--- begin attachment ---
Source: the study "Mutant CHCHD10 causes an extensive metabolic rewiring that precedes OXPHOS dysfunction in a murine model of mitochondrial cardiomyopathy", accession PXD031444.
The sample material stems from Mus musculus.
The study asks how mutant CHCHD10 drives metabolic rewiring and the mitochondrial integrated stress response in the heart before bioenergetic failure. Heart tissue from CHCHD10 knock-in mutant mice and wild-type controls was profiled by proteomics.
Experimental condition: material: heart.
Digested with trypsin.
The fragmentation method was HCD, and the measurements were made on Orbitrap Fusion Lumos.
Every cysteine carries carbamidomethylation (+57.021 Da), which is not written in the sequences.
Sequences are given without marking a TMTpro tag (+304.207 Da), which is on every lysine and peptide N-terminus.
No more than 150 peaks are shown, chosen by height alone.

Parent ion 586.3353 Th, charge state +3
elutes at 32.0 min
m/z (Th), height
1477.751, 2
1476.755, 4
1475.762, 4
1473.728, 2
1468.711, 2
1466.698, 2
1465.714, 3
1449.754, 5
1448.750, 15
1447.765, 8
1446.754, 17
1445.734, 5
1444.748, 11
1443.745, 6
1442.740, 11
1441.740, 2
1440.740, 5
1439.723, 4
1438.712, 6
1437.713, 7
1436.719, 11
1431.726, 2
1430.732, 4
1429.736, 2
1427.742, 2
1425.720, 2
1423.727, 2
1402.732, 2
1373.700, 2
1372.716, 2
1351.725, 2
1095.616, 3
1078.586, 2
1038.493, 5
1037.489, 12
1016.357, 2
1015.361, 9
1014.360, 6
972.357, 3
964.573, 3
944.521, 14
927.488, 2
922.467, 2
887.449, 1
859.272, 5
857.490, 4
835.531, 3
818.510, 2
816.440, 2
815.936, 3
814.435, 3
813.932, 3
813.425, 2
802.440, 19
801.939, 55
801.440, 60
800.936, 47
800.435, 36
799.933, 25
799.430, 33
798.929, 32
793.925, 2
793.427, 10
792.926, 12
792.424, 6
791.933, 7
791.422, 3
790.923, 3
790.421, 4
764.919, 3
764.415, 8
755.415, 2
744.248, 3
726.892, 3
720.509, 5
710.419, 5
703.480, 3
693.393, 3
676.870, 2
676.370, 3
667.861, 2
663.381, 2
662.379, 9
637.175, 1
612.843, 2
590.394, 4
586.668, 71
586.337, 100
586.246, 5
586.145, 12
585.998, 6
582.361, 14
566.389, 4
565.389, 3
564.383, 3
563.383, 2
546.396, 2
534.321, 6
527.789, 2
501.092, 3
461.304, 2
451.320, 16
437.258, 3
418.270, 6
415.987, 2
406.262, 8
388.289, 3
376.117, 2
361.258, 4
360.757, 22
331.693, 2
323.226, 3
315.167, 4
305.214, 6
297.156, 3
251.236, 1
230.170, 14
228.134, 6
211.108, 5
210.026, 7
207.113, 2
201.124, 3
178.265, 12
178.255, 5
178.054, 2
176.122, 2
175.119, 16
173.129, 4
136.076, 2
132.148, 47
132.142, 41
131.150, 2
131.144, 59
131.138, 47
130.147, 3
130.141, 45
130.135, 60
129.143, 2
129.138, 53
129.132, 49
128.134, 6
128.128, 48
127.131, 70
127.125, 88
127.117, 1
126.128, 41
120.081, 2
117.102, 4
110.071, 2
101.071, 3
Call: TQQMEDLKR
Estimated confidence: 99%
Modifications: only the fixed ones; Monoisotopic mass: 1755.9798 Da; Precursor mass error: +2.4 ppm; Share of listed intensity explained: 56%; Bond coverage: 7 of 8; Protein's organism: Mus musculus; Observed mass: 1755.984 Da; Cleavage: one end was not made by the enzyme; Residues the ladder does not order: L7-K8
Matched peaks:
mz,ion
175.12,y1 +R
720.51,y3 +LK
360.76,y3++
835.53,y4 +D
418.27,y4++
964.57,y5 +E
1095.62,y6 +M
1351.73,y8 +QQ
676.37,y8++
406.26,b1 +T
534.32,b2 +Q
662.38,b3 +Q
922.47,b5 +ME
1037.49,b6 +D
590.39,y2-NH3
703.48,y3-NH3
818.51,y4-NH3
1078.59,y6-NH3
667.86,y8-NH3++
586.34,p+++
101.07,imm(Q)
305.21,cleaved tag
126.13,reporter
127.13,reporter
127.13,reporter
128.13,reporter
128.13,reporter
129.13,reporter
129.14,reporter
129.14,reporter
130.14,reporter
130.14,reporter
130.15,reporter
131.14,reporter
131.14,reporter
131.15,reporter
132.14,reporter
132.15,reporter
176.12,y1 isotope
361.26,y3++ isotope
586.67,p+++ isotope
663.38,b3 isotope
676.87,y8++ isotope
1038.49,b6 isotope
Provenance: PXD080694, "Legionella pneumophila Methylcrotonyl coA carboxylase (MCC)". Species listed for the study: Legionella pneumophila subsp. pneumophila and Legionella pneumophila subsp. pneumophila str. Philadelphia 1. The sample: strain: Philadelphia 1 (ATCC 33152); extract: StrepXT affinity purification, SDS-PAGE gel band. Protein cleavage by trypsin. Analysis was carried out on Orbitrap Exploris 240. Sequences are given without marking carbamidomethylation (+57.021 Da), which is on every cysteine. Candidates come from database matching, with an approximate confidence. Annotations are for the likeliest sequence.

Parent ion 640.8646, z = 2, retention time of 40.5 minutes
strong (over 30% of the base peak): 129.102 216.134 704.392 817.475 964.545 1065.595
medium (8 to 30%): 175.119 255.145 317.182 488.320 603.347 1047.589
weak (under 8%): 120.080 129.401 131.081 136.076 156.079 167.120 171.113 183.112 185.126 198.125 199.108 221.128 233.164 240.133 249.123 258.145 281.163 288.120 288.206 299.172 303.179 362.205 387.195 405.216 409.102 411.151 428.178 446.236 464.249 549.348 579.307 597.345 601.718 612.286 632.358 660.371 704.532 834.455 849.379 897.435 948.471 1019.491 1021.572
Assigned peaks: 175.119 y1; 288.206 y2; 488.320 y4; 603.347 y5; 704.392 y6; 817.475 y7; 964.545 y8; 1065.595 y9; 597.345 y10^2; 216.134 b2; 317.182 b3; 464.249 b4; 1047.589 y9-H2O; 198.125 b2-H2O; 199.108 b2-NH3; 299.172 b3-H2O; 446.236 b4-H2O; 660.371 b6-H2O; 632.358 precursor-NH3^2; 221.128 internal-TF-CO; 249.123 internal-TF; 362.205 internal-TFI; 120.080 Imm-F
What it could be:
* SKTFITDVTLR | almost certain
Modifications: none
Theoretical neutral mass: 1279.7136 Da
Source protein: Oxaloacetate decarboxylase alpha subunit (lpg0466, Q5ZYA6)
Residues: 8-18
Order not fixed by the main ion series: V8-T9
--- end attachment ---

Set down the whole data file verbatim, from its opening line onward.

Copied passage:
Source: the study "Mutant CHCHD10 causes an extensive metabolic rewiring that precedes OXPHOS dysfunction in a murine model of mitochondrial cardiomyopathy", accession PXD031444.
The sample material stems from Mus musculus.
The study asks how mutant CHCHD10 drives metabolic rewiring and the mitochondrial integrated stress response in the heart before bioenergetic failure. Heart tissue from CHCHD10 knock-in mutant mice and wild-type controls was profiled by proteomics.
Experimental condition: material: heart.
Digested with trypsin.
The fragmentation method was HCD, and the measurements were made on Orbitrap Fusion Lumos.
Every cysteine carries carbamidomethylation (+57.021 Da), which is not written in the sequences.
Sequences are given without marking a TMTpro tag (+304.207 Da), which is on every lysine and peptide N-terminus.
No more than 150 peaks are shown, chosen by height alone.

Parent ion 586.3353 Th, charge state +3
elutes at 32.0 min
m/z (Th), height
1477.751, 2
1476.755, 4
1475.762, 4
1473.728, 2
1468.711, 2
1466.698, 2
1465.714, 3
1449.754, 5
1448.750, 15
1447.765, 8
1446.754, 17
1445.734, 5
1444.748, 11
1443.745, 6
1442.740, 11
1441.740, 2
1440.740, 5
1439.723, 4
1438.712, 6
1437.713, 7
1436.719, 11
1431.726, 2
1430.732, 4
1429.736, 2
1427.742, 2
1425.720, 2
1423.727, 2
1402.732, 2
1373.700, 2
1372.716, 2
1351.725, 2
1095.616, 3
1078.586, 2
1038.493, 5
1037.489, 12
1016.357, 2
1015.361, 9
1014.360, 6
972.357, 3
964.573, 3
944.521, 14
927.488, 2
922.467, 2
887.449, 1
859.272, 5
857.490, 4
835.531, 3
818.510, 2
816.440, 2
815.936, 3
814.435, 3
813.932, 3
813.425, 2
802.440, 19
801.939, 55
801.440, 60
800.936, 47
800.435, 36
799.933, 25
799.430, 33
798.929, 32
793.925, 2
793.427, 10
792.926, 12
792.424, 6
791.933, 7
791.422, 3
790.923, 3
790.421, 4
764.919, 3
764.415, 8
755.415, 2
744.248, 3
726.892, 3
720.509, 5
710.419, 5
703.480, 3
693.393, 3
676.870, 2
676.370, 3
667.861, 2
663.381, 2
662.379, 9
637.175, 1
612.843, 2
590.394, 4
586.668, 71
586.337, 100
586.246, 5
586.145, 12
585.998, 6
582.361, 14
566.389, 4
565.389, 3
564.383, 3
563.383, 2
546.396, 2
534.321, 6
527.789, 2
501.092, 3
461.304, 2
451.320, 16
437.258, 3
418.270, 6
415.987, 2
406.262, 8
388.289, 3
376.117, 2
361.258, 4
360.757, 22
331.693, 2
323.226, 3
315.167, 4
305.214, 6
297.156, 3
251.236, 1
230.170, 14
228.134, 6
211.108, 5
210.026, 7
207.113, 2
201.124, 3
178.265, 12
178.255, 5
178.054, 2
176.122, 2
175.119, 16
173.129, 4
136.076, 2
132.148, 47
132.142, 41
131.150, 2
131.144, 59
131.138, 47
130.147, 3
130.141, 45
130.135, 60
129.143, 2
129.138, 53
129.132, 49
128.134, 6
128.128, 48
127.131, 70
127.125, 88
127.117, 1
126.128, 41
120.081, 2
117.102, 4
110.071, 2
101.071, 3
Call: TQQMEDLKR
Estimated confidence: 99%
Modifications: only the fixed ones; Monoisotopic mass: 1755.9798 Da; Precursor mass error: +2.4 ppm; Share of listed intensity explained: 56%; Bond coverage: 7 of 8; Protein's organism: Mus musculus; Observed mass: 1755.984 Da; Cleavage: one end was not made by the enzyme; Residues the ladder does not order: L7-K8
Matched peaks:
mz,ion
175.12,y1 +R
720.51,y3 +LK
360.76,y3++
835.53,y4 +D
418.27,y4++
964.57,y5 +E
1095.62,y6 +M
1351.73,y8 +QQ
676.37,y8++
406.26,b1 +T
534.32,b2 +Q
662.38,b3 +Q
922.47,b5 +ME
1037.49,b6 +D
590.39,y2-NH3
703.48,y3-NH3
818.51,y4-NH3
1078.59,y6-NH3
667.86,y8-NH3++
586.34,p+++
101.07,imm(Q)
305.21,cleaved tag
126.13,reporter
127.13,reporter
127.13,reporter
128.13,reporter
128.13,reporter
129.13,reporter
129.14,reporter
129.14,reporter
130.14,reporter
130.14,reporter
130.15,reporter
131.14,reporter
131.14,reporter
131.15,reporter
132.14,reporter
132.15,reporter
176.12,y1 isotope
361.26,y3++ isotope
586.67,p+++ isotope
663.38,b3 isotope
676.87,y8++ isotope
1038.49,b6 isotope
Provenance: PXD080694, "Legionella pneumophila Methylcrotonyl coA carboxylase (MCC)". Species listed for the study: Legionella pneumophila subsp. pneumophila and Legionella pneumophila subsp. pneumophila str. Philadelphia 1. The sample: strain: Philadelphia 1 (ATCC 33152); extract: StrepXT affinity purification, SDS-PAGE gel band. Protein cleavage by trypsin. Analysis was carried out on Orbitrap Exploris 240. Sequences are given without marking carbamidomethylation (+57.021 Da), which is on every cysteine. Candidates come from database matching, with an approximate confidence. Annotations are for the likeliest sequence.

Parent ion 640.8646, z = 2, retention time of 40.5 minutes
strong (over 30% of the base peak): 129.102 216.134 704.392 817.475 964.545 1065.595
medium (8 to 30%): 175.119 255.145 317.182 488.320 603.347 1047.589
weak (under 8%): 120.080 129.401 131.081 136.076 156.079 167.120 171.113 183.112 185.126 198.125 199.108 221.128 233.164 240.133 249.123 258.145 281.163 288.120 288.206 299.172 303.179 362.205 387.195 405.216 409.102 411.151 428.178 446.236 464.249 549.348 579.307 597.345 601.718 612.286 632.358 660.371 704.532 834.455 849.379 897.435 948.471 1019.491 1021.572
Assigned peaks: 175.119 y1; 288.206 y2; 488.320 y4; 603.347 y5; 704.392 y6; 817.475 y7; 964.545 y8; 1065.595 y9; 597.345 y10^2; 216.134 b2; 317.182 b3; 464.249 b4; 1047.589 y9-H2O; 198.125 b2-H2O; 199.108 b2-NH3; 299.172 b3-H2O; 446.236 b4-H2O; 660.371 b6-H2O; 632.358 precursor-NH3^2; 221.128 internal-TF-CO; 249.123 internal-TF; 362.205 internal-TFI; 120.080 Imm-F
What it could be:
* SKTFITDVTLR | almost certain
Modifications: none
Theoretical neutral mass: 1279.7136 Da
Source protein: Oxaloacetate decarboxylase alpha subunit (lpg0466, Q5ZYA6)
Residues: 8-18
Order not fixed by the main ion series: V8-T9